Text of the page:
I imagine there are a number of vegan/vegetarian parents who dread having to send their children to school for the whole environment is unlikely to reflect any of their highly-principled ideals on diet and animal welfare. But there are some positive moves which parents can make to protect their children's interests.
Hopefully things have improved since my schooldays when I was the only vegetarian in a huge comprehensive school. I had to run a gauntlet of good-natured abuse every lunchtime. No doubt vegan kids today will receive similar treatment from their omnivore peers.
My most distressing incident was at primary school. The first and only time I stayed for lunch a member of staff tried to force-feed me sausages! But institutions in the fifties were a good deal harsher than they are now.
As a vegan teacher I have found myself in the contrary position, whereby I have had to serve and encourage children to eat their meat whilst feeling thoroughly repulsed by the whole situation. Fortunately teachers cannot be forced to supervise school meals, so I can usually opt out.
Children are quick to perceive their teacher's ideals, no matter how hard one tries to cover them up. When they ask me why I am a vegetarian I try to reply in a matter-of-fact manner and not make a big deal out of it. It is weird when children tell me they want to be vegetarians and ask for advice. I have to swallow hard, curb my enthusiasm, and insist on a note from their parents first. As a rule of thumb a teacher has to play a restrained role in these ethical matters otherwise the child is exposed to conflicts between parents and school, which is undesirable especially in the primary or lower age-range. Headteachers are particularly wary of fostering middle-class values upon children whose home environments might seem unsuitable.
Secondary schools are a more flexible sphere for ideas and vegetarianism is probably covered by a Domestic Science programme, although no doubt in a very muted, harmless way.
I have to suffer in silence when children are called for their inoculation shots. I remember dictatorial teachers and medical staff giving me a grilling at school. I was told I was virtually dicing with death. I am not sure that things have improved very much. It certainly grieves me to contemplate the disgusting, potentially cancer-inducing filth which is injected into innocent children each year. I have taught children who suffer from physical handicaps as a result of vaccine side-effects so it is an emotional area for me. In these medical matters the teacher is powerless to intervene, except to proffer occasional advice to parents. (Homoeopathy can be used as a viable alternative to vaccines and can also provide an antidote to many vaccines.)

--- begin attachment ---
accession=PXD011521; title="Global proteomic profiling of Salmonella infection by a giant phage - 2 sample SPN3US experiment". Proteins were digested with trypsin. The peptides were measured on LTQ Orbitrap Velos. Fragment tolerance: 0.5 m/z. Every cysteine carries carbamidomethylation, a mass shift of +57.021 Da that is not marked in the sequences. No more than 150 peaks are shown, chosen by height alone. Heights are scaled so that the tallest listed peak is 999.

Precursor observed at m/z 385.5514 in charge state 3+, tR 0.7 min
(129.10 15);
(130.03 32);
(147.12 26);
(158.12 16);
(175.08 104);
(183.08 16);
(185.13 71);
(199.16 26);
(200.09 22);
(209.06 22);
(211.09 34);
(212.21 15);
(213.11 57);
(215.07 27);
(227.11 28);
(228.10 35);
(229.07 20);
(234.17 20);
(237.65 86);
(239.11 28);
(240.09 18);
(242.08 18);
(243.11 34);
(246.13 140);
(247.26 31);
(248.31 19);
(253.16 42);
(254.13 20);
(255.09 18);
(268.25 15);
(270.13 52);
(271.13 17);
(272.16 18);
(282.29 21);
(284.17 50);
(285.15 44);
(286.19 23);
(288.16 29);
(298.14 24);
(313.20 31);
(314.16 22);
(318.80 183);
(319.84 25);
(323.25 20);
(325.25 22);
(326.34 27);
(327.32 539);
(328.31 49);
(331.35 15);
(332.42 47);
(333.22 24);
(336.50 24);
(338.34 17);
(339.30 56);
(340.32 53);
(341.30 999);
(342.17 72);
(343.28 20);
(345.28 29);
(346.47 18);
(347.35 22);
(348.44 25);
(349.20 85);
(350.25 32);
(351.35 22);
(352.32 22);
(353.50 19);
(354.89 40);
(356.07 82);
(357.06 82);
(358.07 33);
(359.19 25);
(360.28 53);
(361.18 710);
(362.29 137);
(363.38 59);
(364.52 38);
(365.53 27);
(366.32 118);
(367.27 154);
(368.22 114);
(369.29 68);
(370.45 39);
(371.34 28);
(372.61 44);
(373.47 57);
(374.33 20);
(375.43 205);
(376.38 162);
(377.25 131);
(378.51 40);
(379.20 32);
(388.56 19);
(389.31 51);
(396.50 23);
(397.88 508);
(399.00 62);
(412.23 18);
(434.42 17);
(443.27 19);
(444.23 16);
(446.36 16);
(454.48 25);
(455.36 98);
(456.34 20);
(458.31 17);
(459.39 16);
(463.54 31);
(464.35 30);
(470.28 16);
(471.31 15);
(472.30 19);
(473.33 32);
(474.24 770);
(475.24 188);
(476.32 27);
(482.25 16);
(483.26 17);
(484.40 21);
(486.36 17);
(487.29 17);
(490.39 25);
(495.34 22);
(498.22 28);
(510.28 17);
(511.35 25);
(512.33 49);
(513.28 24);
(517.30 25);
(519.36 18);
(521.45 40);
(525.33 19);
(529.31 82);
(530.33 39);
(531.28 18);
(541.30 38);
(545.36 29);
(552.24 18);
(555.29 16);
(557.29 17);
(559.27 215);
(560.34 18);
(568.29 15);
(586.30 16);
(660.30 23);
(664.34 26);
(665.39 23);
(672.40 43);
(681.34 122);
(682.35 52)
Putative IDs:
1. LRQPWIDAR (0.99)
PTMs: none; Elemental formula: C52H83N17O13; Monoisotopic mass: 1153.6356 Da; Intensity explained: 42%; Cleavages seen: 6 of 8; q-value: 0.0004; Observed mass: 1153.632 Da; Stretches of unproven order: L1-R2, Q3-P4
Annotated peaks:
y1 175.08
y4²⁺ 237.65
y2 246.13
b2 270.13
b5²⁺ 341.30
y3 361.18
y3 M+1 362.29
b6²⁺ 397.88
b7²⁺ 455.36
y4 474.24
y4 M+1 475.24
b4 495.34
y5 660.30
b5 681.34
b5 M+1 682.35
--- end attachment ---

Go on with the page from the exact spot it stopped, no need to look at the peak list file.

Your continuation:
My friend Denise Bennett has recently written to a reputable educational body complaining of a dichotomy of values presented to children in schools. On the one hand they are taught in primary school to love creatures and have rabbits, guinea pigs, mice and such like in the school room to care for, and on the other they are taught to dissect the same type of creatures in the secondary school. If children in the primary school were to cut up a pet mouse they would be severely punished as sadists. In the secondary school they might well be given a merit mark! With such blurred borderlines between sadistic behaviour and scientific behaviour we ought not to be so surprised at the minority of children who do treat animals in a shocking way.
Children often have a strange response to dissection. They both dread it yet have a morbid curiosity about death. They sometimes test each other's moral fibre by putting on a callous front. Personally I think this inversion of love and care is very bad for children and I cannot imagine they learn much about life by tampering with dead flesh. The film "E.T." dealt beautifully with this topic by having frogs escape from a biology lab. We should all work towards getting schools to change their whole approach to experiments on animals. It should be known that teachers cannot force children to take part in dissection lessons.
Animal Aid have helped produce an excellent audio slide 'Animal Liberation' lesson kit for teachers' use in schools. It raises most of the important issues very strongly whilst appearing balanced by giving the opposition's viewpoint. Vegetarian teachers can probably do their cause the greatest service by promoting this programme and in the process influence fellow teachers.
Parents should always state their views very clearly to both class and Headteachers. By doing so they can
protect their children from the insidious pressures I had to endure as a youngster. The 1981 Education Act has
given parents a stronger voice in what happens at school and teachers are very wary about opposing the wishes of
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